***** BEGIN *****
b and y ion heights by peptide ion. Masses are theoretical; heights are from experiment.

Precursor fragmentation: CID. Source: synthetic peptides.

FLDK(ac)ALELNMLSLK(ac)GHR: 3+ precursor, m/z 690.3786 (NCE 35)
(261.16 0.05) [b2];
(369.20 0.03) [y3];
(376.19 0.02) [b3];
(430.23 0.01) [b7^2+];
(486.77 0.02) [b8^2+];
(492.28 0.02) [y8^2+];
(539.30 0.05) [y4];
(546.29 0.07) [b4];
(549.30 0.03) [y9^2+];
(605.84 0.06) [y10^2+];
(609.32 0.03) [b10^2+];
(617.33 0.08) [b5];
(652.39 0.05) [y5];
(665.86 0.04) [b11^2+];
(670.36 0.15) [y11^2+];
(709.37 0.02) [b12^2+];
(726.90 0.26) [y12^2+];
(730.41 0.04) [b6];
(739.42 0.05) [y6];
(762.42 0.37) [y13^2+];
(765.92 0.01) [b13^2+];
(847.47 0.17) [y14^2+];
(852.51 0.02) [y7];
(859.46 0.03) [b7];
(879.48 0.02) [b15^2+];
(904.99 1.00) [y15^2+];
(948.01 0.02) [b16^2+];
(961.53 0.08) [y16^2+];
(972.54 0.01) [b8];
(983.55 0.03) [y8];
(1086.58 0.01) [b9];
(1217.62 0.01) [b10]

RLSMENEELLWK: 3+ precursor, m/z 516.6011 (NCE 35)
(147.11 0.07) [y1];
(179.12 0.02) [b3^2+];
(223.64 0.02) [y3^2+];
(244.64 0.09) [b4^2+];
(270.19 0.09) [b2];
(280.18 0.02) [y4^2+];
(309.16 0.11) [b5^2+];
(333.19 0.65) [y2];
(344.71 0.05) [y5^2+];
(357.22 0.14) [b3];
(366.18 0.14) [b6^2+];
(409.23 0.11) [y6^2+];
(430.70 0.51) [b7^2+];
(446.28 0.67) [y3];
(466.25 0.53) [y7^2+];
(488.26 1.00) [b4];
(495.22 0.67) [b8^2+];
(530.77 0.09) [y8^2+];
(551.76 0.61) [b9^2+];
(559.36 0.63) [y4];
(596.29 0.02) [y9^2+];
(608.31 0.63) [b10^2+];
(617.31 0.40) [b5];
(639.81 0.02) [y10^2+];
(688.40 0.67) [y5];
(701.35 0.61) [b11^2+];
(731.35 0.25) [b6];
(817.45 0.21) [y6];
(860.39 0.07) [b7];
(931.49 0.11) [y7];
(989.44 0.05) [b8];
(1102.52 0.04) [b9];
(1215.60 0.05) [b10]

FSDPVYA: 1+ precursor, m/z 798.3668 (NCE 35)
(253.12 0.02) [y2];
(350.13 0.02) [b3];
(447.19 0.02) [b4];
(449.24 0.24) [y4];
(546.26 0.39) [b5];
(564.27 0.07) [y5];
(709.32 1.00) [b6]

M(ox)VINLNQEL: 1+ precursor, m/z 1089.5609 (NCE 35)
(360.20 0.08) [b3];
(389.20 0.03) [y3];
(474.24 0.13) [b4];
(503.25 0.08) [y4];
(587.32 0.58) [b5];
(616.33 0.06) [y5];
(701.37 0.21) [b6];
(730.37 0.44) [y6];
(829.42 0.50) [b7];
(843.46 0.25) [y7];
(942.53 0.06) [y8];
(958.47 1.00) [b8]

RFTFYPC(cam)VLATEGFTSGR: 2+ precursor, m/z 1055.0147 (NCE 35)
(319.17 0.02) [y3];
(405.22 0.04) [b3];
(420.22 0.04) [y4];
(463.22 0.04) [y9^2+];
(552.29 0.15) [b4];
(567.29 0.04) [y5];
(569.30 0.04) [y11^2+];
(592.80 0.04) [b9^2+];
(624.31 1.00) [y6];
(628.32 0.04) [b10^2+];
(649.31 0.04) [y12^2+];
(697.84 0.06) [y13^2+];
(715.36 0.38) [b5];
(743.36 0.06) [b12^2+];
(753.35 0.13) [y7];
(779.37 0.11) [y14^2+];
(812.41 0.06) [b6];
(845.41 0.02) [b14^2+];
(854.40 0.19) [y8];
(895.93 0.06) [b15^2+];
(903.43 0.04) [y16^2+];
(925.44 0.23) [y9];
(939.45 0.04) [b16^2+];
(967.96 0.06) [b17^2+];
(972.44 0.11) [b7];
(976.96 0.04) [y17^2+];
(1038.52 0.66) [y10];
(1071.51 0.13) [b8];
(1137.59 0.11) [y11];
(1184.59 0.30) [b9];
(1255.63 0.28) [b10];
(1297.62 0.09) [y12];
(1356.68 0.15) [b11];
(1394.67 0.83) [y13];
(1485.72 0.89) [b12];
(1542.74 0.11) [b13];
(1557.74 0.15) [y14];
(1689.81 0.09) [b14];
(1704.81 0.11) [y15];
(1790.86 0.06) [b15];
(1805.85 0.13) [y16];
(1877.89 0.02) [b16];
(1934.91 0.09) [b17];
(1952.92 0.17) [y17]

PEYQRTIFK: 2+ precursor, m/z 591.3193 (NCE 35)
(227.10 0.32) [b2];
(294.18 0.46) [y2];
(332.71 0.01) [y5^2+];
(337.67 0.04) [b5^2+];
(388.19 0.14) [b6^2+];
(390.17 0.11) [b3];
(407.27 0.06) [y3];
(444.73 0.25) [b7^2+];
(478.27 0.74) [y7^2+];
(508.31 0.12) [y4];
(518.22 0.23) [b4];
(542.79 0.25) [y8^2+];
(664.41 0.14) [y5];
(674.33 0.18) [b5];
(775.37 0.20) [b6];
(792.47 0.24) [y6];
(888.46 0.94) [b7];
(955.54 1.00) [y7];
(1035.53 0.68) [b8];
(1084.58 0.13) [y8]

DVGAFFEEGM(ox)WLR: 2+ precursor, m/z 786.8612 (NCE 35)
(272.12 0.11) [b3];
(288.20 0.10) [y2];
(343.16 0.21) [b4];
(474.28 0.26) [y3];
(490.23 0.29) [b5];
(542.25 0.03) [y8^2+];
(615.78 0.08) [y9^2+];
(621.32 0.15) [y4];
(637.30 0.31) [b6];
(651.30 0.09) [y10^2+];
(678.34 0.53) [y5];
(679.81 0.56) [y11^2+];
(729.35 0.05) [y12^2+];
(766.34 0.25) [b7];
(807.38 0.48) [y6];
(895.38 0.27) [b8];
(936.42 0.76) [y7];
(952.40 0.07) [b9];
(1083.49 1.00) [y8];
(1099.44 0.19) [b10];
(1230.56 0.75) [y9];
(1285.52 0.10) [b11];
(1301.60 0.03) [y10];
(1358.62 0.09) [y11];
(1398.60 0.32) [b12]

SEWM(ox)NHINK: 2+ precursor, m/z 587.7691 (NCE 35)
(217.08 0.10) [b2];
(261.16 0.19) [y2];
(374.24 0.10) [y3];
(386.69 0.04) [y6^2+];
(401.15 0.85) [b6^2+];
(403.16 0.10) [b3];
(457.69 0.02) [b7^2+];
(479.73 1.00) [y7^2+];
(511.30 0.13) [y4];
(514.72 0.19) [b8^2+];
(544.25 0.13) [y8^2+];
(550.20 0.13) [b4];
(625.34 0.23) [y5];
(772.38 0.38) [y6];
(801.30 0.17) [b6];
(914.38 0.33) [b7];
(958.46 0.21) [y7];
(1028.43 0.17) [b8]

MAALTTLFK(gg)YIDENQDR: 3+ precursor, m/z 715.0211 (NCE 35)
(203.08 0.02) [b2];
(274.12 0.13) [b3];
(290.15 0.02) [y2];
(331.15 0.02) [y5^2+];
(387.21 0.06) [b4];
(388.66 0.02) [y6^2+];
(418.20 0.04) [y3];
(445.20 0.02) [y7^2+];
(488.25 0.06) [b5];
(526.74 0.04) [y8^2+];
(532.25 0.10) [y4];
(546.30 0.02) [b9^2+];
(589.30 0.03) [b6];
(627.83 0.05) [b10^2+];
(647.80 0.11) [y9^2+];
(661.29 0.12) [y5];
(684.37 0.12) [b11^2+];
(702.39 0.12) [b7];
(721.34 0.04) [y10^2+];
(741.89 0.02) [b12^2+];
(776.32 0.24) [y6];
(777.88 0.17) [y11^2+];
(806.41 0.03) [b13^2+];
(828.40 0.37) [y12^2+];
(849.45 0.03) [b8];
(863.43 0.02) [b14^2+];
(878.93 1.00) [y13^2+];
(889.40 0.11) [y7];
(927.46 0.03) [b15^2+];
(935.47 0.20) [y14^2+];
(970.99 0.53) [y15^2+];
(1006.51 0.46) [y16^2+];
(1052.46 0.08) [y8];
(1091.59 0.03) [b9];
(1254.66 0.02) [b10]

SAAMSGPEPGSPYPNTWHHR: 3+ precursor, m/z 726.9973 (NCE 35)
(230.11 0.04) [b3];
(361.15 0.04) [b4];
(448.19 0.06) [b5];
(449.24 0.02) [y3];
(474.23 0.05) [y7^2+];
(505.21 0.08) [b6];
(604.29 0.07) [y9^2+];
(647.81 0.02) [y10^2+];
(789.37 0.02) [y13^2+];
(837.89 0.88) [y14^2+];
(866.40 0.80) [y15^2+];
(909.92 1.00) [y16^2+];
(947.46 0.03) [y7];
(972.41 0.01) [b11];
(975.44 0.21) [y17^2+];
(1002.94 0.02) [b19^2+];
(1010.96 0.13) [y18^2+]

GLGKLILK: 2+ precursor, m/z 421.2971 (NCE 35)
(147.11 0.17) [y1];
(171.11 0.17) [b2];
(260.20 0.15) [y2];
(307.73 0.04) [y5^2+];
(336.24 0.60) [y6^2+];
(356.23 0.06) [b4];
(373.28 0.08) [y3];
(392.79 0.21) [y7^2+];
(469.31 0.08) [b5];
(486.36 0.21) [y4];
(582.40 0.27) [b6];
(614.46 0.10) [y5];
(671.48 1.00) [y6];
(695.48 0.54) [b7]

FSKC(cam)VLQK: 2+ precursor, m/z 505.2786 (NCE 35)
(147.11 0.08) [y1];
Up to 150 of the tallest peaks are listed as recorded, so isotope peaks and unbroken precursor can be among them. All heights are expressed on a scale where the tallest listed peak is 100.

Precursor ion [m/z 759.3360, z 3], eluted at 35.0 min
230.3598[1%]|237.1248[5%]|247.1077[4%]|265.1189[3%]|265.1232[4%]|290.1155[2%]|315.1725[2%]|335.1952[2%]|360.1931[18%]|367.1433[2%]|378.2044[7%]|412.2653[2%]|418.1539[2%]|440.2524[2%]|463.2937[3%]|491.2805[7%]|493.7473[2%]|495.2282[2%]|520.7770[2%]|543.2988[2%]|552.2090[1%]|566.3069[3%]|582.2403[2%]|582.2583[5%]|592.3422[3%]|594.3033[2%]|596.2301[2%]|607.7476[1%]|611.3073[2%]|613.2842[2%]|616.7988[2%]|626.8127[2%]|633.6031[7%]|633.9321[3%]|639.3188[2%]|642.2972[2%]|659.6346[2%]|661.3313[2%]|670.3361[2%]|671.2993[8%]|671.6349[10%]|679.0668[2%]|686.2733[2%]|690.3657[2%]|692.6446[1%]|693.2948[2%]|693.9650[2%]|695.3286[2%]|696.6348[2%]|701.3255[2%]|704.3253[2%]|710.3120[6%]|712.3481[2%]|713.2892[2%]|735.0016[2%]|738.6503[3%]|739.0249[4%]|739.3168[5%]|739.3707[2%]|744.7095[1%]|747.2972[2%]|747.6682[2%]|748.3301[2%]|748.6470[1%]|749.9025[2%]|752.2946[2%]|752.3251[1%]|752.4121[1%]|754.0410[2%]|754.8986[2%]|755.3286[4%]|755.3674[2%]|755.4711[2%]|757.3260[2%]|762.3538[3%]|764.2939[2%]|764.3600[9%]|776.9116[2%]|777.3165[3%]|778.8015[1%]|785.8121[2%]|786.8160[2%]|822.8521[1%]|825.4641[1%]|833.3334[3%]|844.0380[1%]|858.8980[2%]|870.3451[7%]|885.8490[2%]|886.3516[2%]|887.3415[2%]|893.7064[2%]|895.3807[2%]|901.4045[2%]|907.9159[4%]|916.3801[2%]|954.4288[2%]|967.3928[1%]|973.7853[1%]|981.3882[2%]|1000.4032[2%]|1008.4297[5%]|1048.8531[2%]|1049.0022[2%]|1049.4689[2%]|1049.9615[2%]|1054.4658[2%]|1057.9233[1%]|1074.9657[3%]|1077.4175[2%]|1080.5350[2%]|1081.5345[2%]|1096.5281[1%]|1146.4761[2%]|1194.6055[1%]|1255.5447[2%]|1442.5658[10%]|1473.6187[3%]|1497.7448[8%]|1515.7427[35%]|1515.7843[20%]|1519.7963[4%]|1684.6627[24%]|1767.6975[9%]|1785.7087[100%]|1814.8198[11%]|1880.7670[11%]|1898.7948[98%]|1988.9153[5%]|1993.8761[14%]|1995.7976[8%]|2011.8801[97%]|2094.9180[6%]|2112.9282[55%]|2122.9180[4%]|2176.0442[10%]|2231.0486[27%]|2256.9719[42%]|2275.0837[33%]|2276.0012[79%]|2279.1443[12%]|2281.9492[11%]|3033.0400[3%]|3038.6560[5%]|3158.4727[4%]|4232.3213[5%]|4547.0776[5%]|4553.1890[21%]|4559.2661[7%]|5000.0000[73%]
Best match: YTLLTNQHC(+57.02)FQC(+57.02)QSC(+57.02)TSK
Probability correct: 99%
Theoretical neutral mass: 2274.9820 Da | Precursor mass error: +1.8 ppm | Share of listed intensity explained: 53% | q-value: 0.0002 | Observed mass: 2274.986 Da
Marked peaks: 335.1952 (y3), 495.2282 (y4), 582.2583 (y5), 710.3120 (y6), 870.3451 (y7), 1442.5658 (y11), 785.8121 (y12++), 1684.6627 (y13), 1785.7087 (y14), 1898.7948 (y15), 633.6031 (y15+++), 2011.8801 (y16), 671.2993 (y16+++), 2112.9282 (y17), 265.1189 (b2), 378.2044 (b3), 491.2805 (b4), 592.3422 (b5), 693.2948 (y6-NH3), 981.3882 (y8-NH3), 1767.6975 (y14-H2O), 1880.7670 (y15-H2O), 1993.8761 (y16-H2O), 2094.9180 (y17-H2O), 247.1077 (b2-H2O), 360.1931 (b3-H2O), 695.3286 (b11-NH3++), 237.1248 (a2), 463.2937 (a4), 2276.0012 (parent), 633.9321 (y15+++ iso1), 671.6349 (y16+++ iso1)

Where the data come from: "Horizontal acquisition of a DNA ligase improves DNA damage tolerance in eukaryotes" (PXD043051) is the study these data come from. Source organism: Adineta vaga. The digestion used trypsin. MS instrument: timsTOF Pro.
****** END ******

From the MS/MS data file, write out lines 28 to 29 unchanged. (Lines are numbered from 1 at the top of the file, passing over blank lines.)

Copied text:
(879.48 0.02) [b15^2+];
(904.99 1.00) [y15^2+];